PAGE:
Restaurant Reviews

Southern-Styled Crackers Casual Dining Is a Neighborhood Favorite for Good Reason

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The sticky-salty amalgam that includes coffee, brown sugar, maple syrup, and apple cider vinegar is as balanced as it is addictive. "It was all trial and error; we tested it on friends who came over for dinner," Mitnick says.

Mitnick, 45, is that rare breed of Miami restaurateur: the native. He was born in Westchester to a Jewish-Cuban family and during the summers worked at his father's garment business in Hialeah. Before opening their 88-seater, he and his wife waited tables and worked bars around town for more than two decades. The leap to restaurant owners began in 2010 when Jeff's mother-in-law, who owns the nearby diner Cozy Corner, sought to hand the business over to her kids. She changed her mind, but not Jeff's, who set out to find what was missing in Miami Springs, a quaint town bridging Hialeah and Miami International Airport, where funky little buildings border the Miami River.

They strung a gray-and-brown-stone-covered building with white Christmas lights and regularly hire reggae bands to jam on a patio covered by a soaring thatched roof under which weathered oars flutter in the evening breeze.

Inside, where they offer a broad selection of Southern cuisine inspired by the massive swath of land between Louisiana and South Carolina's Lowcountry, there's little more in the way of decor than a chalkboard announcing the day's specials and Jo's desserts. They range from a sugar-high-inducing cookie dough pie to a refreshing cake with layers of pink cream flecked with bits of grapefruit sandwiched between buttery layers of angel food.

Though he's constantly peppered with questions about his place's epithet of a name, Mitnick is referencing its slang for the early Florida settlers who survived on crackers while exploring the state's untamed, mangrove-choked jungles a century ago. "We wanted to make sure we had those Old Florida dishes," he says.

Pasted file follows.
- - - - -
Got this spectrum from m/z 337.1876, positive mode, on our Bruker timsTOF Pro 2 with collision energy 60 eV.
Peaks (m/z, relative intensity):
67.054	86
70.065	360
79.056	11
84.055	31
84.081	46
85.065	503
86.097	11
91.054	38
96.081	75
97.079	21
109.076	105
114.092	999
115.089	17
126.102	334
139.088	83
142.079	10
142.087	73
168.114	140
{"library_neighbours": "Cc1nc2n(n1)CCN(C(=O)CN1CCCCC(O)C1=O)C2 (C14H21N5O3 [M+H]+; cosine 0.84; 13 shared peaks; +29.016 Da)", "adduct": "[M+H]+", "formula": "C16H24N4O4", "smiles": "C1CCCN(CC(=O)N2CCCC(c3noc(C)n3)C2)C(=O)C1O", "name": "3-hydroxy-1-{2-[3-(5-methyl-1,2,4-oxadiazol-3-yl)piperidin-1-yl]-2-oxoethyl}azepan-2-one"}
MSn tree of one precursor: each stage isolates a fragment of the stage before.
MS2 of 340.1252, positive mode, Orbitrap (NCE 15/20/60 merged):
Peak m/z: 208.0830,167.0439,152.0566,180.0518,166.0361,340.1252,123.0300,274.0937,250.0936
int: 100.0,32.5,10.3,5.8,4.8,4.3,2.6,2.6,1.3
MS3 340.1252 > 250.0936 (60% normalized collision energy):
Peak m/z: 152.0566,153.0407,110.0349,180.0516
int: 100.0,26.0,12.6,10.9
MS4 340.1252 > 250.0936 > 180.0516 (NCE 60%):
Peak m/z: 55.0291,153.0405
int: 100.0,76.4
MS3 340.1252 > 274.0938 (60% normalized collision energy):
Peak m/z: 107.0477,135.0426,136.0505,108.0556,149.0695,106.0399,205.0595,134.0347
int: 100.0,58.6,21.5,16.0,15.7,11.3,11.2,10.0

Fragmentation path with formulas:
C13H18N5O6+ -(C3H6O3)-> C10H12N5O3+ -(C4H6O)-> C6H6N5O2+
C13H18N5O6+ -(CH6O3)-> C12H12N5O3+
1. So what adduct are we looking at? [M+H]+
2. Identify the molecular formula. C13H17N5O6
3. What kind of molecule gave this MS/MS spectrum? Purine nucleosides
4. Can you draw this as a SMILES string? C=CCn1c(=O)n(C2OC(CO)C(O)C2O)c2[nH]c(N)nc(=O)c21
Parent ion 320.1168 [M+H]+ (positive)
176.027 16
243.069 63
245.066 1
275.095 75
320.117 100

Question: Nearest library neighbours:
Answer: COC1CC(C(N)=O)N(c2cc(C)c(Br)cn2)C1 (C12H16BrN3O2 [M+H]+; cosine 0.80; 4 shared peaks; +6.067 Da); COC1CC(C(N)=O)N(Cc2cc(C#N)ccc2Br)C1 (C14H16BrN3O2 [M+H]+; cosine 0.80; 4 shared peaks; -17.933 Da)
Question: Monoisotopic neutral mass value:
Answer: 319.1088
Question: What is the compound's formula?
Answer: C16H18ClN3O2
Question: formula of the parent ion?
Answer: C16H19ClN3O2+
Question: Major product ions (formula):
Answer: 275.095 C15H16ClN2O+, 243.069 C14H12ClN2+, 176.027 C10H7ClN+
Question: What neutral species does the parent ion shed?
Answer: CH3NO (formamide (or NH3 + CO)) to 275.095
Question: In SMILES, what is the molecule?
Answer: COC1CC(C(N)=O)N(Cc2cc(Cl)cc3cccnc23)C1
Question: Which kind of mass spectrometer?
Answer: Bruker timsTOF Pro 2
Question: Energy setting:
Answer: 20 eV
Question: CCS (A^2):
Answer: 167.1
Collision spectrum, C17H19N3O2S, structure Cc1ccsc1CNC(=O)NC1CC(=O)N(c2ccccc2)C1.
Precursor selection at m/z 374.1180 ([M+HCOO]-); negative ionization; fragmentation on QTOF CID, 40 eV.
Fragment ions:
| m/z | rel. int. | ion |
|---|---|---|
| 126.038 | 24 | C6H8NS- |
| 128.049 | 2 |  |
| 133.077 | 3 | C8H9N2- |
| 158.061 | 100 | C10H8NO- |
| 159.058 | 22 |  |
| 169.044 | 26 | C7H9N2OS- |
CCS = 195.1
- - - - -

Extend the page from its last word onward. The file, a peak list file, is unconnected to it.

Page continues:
Hence the reason he serves a fat catfish fillet dusted with cornmeal that adds a glorious crunch to the juicy yet firm flesh. The slightly sweet, piping-hot fry bread also has a Florida tie: It was a staple starch for the Seminoles, along with countless other Native American tribes. The golf-ball-size buns arrive bronzed, still sizzling from the fryer, and with a twinge of guilt for eating what seems like dessert for an appetizer. Not to worry, though. Simply split them open, pack them with bacon jam, and you're back to an appetizer.

Other choices aren't as tethered to Florida but still make for hearty, fairly priced fare. Chicken-fried chicken, a ubiquitous Southern delight, brings a skillfully seasoned and fried breast. Though the choicest cut of chicken is always the cheaper, fattier, tastier thigh, Crackers succeeds at serving a moist version that's worth ordering over and over. The meaty tiger prawns on the shrimp po'boy, however, are perfection. They're larger and more toothsome than pink and white varieties and stand up well against their cornmeal coating and the sandwich's spicy chipotle slaw.

A caprese burger with a Southern twist -- a fried green tomato replacing the usual red slice -- didn't hit the same high note because it was overcooked. The industrial mozzarella cheese could've been overlooked if the half-pound patty hadn't approached hockey-puck status.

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Zachary Fagenson became the New Times Broward-Palm Beach restaurant critic in 2012 before taking up the post for Miami in 2014. He also works as a correspondent for Reuters.
Contact: Zachary Fagenson